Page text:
Campaign group Scotland in Union have not been far from controversy in recent weeks, following membership splits and a data leak purporting to contain personal details of donors.
To follow up on this story we put in an FOI request to the Electoral Commission. The Electoral Commission duly supplied a trove of emails which we publish in full below.
Eagle eyed journalists at the Herald and Times group have already spotted these emails on the Electoral Commission disclosure log, and fair play to them, they’ve managed to scoop us on our own FOI.
You can The Herald ‘exclusive’ version of the story here, and The National take here.
The Electoral Commission have confirmed to us today that there is still an ongoing investigation into Scotland in Union, and that the scope of the current investigation includes the donations disclosed in the donor data leak.
Internal Electoral Commission emails include a record of a phone call from Pamela Nash, the Chief Executive of Scotland in Union, which took place on January 5th 2018. This follows press coverage of the SiU data leak. Here’s how their transcript goes:
. PN commenced by referring to information stolen from their organisation and the police
were considering. I said we were not seeking this apparently stolen information from those
organisations who might have received it, but would be writing to her organisation to
establish whether they had complied with the rules as a MPG and I hoped that they would
be able to satisfy us in that regard.
. PN considers we should have responded to her email today and that our media line today
_is misleading. _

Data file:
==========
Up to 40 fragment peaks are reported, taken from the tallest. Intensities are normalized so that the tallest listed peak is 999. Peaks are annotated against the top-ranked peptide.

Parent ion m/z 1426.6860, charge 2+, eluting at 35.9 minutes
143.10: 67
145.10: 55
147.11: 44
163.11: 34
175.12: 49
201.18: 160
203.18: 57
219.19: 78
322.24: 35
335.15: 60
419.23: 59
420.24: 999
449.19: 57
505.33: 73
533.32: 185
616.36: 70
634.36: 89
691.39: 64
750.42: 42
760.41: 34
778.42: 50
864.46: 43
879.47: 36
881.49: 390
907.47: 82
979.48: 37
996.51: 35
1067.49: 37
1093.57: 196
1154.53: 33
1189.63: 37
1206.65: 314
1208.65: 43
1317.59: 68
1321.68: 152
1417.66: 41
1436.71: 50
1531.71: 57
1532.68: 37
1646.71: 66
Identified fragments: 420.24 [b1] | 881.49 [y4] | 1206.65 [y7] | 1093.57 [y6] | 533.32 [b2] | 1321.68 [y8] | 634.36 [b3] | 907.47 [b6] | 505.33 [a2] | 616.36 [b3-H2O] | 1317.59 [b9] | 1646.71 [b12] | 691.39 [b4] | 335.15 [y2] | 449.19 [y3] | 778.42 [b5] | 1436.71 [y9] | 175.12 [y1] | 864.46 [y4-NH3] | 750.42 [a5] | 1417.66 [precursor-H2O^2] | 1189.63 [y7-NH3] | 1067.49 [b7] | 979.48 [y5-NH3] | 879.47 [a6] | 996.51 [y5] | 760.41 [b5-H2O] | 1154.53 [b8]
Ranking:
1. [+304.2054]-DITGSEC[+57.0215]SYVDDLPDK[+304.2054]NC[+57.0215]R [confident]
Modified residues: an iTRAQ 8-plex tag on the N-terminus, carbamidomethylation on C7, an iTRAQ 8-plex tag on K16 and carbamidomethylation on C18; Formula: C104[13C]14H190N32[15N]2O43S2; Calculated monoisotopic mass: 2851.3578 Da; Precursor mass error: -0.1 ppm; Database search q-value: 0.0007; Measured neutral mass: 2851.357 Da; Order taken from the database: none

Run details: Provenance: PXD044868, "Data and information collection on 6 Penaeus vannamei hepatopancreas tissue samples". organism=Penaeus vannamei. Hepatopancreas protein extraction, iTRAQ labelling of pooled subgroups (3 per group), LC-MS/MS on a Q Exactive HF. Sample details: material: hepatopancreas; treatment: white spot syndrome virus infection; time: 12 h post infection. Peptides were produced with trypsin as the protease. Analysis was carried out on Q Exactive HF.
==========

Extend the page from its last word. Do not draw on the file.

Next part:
. I explained that we were not obliged to provide an advice service by immediate response,
but in the context of this matter as statutory regulator we were considering the issues
consistent with our enforcement Policy, and as indicated would be writing to her
organisation next week. Our reply would take into account and address the points PN had
raised in her email as part of that.
. Also that our media line is not misleading, it is in fact accurate, irrespective of her concern
on how some elements of the media might choose to report matters. I also said
nevertheless in view of her concern we would reflect on this sort of standard media line, but
I thought it was right in view of our role as regulator and I trusted PN would respect that we
have to proceed consistent with our Enforcement Policy process.
. I also corrected her assertion that we had been pro-actively speaking to the media,
explaining that our Comms Team had simply responded to media query received, with what
is a brief standard type line.
. PN thought we should apologise for not responding to her email and our media line. I said I
could not see that was appropriate as we are doing our job as regulator in a normal way.
PN said she might or would complain further. I said we have a complaints process. I said
that I respected her concerns, but I doubted I would be able to allay them from her
perspective. I said we were not responsible for how the media accurately or otherwise
. The line went dead at PNs end of the line.
PN sent an email to James saying her line had failed and could I ring back. I did twice, but got
voicemail twice. I left a message I had called back.
There are three files of correspondence with Scotland in Union. You can peruse them all at your leisure below.
Photo: Pamela Nash, Chief Executive, Scotland in Union